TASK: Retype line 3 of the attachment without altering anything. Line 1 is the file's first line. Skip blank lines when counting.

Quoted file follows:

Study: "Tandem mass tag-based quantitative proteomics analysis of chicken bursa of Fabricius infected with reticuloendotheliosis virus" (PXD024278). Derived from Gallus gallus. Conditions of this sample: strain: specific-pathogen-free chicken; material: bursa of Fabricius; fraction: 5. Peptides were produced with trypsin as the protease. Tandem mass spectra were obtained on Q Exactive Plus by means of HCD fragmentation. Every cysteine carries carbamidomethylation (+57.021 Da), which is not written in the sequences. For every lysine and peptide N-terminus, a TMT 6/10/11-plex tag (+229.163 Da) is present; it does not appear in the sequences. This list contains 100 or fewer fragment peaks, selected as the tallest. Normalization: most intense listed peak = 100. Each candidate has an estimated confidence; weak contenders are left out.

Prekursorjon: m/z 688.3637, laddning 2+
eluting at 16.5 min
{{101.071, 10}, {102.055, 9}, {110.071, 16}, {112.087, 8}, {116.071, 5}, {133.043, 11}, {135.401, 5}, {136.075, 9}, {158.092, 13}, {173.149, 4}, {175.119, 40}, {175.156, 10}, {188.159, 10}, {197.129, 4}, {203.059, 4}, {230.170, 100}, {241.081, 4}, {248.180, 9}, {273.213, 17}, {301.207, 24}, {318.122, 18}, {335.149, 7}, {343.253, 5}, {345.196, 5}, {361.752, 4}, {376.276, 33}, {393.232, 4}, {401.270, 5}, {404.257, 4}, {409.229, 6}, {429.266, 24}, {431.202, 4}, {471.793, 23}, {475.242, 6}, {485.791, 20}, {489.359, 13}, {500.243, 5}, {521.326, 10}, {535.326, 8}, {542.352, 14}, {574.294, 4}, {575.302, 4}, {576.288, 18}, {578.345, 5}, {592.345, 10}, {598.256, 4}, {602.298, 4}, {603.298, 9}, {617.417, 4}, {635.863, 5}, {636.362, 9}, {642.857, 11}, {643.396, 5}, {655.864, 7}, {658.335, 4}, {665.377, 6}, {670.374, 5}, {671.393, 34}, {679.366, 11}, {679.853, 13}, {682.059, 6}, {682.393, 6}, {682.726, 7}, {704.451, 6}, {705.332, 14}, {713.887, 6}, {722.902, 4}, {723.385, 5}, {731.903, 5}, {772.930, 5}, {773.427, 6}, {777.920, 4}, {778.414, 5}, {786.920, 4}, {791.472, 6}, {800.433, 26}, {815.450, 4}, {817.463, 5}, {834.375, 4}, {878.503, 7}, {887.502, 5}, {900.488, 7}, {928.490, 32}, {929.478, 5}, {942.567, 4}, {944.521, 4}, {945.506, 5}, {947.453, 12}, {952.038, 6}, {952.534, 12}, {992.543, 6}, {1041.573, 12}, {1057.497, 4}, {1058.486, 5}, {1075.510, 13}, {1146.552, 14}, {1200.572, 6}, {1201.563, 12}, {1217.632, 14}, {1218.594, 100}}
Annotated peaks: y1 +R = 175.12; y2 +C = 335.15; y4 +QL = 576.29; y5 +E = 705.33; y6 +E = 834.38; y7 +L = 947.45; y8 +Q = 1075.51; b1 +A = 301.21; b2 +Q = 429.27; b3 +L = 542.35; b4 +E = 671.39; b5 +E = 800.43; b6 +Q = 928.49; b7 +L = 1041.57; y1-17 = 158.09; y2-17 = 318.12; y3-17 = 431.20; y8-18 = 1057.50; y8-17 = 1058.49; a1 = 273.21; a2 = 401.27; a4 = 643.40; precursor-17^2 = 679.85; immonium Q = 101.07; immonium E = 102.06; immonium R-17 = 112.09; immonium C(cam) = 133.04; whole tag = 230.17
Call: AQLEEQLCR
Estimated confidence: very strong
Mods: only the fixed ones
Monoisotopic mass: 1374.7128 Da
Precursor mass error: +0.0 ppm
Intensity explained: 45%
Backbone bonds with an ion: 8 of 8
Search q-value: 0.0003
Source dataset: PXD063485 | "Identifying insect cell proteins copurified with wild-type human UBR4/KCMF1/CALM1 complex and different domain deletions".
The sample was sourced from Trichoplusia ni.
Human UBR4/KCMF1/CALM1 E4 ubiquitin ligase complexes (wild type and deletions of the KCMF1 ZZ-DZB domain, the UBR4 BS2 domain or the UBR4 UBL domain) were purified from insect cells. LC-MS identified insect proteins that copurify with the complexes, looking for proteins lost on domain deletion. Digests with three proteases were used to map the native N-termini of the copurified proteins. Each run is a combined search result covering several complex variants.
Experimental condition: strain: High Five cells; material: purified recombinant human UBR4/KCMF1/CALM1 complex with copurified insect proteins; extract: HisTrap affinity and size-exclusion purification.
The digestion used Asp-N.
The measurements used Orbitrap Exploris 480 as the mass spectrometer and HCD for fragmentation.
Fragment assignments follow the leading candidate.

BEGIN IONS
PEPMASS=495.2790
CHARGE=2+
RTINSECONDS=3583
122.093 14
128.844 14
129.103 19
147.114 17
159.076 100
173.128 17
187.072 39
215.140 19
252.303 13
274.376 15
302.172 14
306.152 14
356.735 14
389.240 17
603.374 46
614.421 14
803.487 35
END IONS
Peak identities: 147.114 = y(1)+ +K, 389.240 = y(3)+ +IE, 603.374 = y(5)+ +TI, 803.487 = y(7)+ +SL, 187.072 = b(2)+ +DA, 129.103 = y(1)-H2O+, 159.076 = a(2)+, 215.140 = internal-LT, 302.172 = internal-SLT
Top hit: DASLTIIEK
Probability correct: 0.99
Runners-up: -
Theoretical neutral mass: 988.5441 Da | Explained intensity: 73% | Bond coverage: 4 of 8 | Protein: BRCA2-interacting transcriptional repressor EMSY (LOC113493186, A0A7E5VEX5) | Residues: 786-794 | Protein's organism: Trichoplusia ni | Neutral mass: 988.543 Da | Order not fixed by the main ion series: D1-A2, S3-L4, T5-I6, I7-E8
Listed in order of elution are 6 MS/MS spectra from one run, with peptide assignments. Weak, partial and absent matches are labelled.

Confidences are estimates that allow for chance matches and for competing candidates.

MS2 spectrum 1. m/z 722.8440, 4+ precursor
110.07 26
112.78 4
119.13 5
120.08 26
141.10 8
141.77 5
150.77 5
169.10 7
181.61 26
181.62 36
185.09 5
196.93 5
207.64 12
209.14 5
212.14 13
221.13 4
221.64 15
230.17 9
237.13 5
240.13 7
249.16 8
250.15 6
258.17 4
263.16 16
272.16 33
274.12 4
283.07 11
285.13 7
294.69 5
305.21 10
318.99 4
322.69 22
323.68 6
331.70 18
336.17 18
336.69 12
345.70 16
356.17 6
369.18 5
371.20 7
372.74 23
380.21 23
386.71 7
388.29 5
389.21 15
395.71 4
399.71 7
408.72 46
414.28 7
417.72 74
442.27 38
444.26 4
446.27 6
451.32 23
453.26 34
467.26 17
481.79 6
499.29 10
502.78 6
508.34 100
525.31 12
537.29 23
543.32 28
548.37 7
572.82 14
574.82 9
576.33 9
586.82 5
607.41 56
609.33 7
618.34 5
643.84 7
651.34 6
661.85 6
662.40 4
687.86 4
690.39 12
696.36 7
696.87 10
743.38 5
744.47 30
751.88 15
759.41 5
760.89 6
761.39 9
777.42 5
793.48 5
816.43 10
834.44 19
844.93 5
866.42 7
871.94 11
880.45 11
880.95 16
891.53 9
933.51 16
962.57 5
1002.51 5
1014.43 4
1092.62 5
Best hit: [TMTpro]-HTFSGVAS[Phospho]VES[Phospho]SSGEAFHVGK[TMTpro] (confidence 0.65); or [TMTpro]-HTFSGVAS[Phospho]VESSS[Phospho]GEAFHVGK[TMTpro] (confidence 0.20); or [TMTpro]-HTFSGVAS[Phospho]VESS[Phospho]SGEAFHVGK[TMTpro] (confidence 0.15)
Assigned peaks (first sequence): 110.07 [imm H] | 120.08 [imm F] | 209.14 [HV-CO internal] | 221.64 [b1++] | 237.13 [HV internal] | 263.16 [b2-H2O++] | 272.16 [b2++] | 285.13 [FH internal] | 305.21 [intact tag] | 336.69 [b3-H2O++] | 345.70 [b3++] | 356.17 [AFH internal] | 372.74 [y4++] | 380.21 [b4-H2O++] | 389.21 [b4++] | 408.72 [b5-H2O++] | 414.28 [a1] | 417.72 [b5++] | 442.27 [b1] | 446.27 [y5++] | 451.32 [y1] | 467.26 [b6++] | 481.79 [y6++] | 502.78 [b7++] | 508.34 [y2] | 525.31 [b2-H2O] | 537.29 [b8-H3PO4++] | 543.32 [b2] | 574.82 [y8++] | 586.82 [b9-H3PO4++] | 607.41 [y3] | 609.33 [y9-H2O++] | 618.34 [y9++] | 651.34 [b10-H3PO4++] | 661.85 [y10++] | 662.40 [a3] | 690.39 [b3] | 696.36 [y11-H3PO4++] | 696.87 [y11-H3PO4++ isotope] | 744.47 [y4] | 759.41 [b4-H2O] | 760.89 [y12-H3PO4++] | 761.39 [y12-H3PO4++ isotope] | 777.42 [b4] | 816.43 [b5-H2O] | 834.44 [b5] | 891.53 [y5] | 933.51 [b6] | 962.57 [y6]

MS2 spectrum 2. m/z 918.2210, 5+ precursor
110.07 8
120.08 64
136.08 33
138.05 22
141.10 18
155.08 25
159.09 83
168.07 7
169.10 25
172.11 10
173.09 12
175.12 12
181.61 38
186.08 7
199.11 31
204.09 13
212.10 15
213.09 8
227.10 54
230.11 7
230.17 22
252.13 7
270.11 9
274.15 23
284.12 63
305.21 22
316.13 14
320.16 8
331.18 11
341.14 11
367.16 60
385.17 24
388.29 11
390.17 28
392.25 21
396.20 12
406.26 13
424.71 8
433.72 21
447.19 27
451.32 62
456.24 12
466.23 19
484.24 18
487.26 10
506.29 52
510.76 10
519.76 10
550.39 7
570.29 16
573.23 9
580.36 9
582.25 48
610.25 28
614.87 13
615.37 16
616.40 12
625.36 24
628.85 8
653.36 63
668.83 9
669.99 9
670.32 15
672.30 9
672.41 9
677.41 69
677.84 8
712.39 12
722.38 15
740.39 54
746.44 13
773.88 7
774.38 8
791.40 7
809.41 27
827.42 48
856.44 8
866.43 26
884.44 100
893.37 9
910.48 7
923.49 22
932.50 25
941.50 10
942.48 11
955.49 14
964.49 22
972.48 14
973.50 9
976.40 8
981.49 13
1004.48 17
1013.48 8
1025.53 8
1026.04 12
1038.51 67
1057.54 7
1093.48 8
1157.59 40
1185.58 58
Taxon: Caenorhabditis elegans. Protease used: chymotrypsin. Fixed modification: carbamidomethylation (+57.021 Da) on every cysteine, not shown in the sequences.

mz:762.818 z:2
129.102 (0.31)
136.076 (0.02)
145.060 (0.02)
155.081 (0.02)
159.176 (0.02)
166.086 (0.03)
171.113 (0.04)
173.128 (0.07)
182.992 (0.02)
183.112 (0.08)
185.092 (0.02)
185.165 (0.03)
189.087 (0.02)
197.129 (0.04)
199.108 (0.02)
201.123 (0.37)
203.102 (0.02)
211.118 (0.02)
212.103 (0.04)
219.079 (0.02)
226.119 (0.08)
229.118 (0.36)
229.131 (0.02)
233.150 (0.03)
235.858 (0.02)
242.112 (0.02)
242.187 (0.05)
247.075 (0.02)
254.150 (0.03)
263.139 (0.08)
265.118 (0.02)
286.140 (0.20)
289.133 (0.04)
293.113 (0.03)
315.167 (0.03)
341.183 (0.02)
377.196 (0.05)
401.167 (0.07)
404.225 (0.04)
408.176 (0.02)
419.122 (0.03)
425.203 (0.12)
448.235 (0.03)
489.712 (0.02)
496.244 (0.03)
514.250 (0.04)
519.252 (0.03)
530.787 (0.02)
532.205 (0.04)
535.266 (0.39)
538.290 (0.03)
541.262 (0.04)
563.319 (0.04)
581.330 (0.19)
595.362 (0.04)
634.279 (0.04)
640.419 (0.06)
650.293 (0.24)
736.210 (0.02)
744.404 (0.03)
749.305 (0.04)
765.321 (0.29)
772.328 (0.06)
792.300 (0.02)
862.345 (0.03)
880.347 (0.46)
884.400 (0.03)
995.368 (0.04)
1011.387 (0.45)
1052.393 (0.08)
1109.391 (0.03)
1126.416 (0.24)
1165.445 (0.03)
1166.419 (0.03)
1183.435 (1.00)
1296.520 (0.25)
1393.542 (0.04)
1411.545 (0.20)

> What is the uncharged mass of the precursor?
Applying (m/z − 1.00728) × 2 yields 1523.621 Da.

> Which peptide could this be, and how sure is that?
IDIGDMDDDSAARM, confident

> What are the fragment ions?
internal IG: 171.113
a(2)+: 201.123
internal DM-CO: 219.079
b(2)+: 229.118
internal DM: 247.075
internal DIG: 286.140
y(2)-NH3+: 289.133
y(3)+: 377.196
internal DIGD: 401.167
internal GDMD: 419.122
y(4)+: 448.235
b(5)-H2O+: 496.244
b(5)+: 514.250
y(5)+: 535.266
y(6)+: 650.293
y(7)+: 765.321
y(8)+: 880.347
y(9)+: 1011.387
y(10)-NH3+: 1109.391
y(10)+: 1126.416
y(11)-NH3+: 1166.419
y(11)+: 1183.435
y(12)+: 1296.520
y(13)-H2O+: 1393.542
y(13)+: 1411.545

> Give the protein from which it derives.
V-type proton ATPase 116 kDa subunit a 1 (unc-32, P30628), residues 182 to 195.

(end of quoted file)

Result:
eluting at 16.5 min